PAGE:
Sunday, July 23, 2017

Over 30,000 Smith Carbines saw service during the American Civil War.





















The Smith Carbine was patented by Dr. Gilbert Smith on June 23, 1857 and successfully completed the Military Trials of the late 1850s. The carbines were built by Massachusetts Arms Company of Chicopee Falls, Massachusetts; the American Machine Works in Springfield, Massachusetts; or the American Arms Company in Chicopee Falls. The name of the distributor for the manufacturer, Poultney & Trimble of Baltimore, Maryland, is often stamped on the carbine's receivers. 



The carbine was the first breech-loading firearm that was compact enough for cavalry use and available in significant numbers at the onset of the Civil War. Though it remained in service throughout the conflict and was the fourth most-purchased firearm of its kind, the arrival of easier-loading, better-performing Spencer and Sharps carbines caused the Smith's production to cease in 1865. 



Over 30,000 plus carbines were consumed by U.S. government contracts, with limited numbers going to the civilian market. It was second to the Sharps as the most issued carbine during the Civil War.



Early versions are often known to modern collectors as Artillery models, but all Smiths were issued to cavalry units.


The carbines were considered to be accurate and reliable weapons. It was unique in that it used rubber cartridges which sealed the gases in the breech. The downside was that these cartridges were sometimes difficult to remove.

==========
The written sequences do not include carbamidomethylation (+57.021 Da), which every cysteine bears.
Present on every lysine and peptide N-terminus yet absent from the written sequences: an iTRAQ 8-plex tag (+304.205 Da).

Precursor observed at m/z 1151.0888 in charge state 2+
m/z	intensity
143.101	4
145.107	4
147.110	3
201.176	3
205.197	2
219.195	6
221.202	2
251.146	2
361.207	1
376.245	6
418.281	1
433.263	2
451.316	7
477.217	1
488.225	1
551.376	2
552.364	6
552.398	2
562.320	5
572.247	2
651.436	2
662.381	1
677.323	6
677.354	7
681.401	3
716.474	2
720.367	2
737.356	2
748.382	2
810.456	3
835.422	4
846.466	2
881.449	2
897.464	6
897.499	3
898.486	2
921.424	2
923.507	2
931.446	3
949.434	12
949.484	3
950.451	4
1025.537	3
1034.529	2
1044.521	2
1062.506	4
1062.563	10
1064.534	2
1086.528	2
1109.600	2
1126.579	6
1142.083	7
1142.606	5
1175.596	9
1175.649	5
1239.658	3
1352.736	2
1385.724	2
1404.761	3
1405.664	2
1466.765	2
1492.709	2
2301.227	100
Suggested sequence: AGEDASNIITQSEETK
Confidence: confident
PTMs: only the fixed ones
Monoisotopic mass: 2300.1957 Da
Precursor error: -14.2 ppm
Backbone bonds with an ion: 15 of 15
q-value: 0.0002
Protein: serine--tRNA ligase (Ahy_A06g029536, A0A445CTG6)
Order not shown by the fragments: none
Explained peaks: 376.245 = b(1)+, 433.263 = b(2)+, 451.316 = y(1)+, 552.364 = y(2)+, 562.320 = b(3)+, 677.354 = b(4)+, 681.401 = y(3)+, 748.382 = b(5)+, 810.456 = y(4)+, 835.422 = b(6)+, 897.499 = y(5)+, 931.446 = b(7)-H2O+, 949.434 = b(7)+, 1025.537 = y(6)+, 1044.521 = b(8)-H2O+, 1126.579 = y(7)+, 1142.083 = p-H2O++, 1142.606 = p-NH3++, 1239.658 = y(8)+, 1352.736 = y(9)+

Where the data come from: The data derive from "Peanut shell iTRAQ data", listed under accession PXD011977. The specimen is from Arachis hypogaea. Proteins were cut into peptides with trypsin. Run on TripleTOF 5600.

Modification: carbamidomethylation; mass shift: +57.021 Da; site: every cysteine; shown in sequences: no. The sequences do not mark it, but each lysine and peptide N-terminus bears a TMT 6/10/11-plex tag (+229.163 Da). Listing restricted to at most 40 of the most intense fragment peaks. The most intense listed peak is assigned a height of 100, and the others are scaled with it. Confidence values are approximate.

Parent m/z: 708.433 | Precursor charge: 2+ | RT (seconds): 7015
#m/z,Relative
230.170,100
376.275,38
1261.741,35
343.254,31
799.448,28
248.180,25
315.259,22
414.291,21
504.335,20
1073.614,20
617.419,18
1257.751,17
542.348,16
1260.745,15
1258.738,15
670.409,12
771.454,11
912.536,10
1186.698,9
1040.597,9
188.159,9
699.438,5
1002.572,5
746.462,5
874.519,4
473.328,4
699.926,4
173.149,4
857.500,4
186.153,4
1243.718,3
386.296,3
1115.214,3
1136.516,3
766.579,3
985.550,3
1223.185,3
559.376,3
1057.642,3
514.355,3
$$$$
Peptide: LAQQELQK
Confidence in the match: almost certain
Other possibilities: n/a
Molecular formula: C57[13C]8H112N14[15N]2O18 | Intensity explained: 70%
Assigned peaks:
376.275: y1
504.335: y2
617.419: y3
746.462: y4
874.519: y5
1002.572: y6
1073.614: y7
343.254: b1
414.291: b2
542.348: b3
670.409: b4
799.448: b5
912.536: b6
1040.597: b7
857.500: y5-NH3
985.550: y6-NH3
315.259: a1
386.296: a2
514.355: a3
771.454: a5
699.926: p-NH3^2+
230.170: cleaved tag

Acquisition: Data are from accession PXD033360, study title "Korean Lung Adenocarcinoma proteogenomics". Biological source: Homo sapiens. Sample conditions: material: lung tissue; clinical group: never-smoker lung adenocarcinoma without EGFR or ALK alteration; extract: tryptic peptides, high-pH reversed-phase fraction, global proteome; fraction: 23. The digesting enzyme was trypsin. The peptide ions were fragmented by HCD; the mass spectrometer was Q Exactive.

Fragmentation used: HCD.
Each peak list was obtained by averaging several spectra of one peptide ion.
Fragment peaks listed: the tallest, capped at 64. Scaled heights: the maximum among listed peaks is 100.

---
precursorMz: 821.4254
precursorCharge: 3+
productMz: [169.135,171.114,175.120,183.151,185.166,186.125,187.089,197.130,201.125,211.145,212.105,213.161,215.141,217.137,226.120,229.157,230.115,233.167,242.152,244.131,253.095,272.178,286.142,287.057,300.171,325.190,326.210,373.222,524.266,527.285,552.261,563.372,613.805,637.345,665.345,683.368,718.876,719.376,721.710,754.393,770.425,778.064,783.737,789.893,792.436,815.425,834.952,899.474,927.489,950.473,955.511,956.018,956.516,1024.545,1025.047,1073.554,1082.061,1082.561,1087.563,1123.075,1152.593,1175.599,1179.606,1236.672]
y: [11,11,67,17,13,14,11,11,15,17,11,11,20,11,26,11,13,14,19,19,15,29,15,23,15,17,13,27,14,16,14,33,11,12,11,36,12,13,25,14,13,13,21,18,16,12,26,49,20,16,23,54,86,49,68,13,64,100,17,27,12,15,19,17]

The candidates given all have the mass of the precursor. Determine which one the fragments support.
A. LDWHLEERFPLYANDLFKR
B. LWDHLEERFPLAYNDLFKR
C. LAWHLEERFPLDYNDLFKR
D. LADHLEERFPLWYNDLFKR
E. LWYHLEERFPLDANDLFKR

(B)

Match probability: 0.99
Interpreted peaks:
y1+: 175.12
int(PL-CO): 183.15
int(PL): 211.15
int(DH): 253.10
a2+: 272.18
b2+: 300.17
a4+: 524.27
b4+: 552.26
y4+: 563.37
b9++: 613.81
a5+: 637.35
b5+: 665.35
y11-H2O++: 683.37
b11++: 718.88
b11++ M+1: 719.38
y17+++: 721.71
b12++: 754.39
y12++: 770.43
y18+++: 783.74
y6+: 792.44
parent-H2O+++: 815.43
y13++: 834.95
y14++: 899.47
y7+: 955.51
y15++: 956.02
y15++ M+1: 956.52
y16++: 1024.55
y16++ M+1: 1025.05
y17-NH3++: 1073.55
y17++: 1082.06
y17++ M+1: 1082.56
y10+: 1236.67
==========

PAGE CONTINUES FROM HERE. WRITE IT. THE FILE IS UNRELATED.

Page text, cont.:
The .50 caliber carbine was loaded by opening the breech with a depression latch located forward of the trigger inside the trigger guard. Pressing the latch released the breech lock causing the barrel and forend to drop forward, exposing the breech.



Latch extension


It measures 39½” long overall and weighs seven pounds and eight ounces. Two-piece black walnut stock is made up of a 9” forearm held by a single barrel band. 


Units known to have received the Smith carbine include:
3rd West Virginia Volunteer Regiment, 7th Illinois, 11th Illinois, 1st Connecticut, 7th Pennsylvania, 17th Pennsylvania, 6th Ohio, 9th Ohio, 1st Massachusetts and 10th New York Volunteer. 

Reproductions are made by Pietta and sold by Dixie Gun Works.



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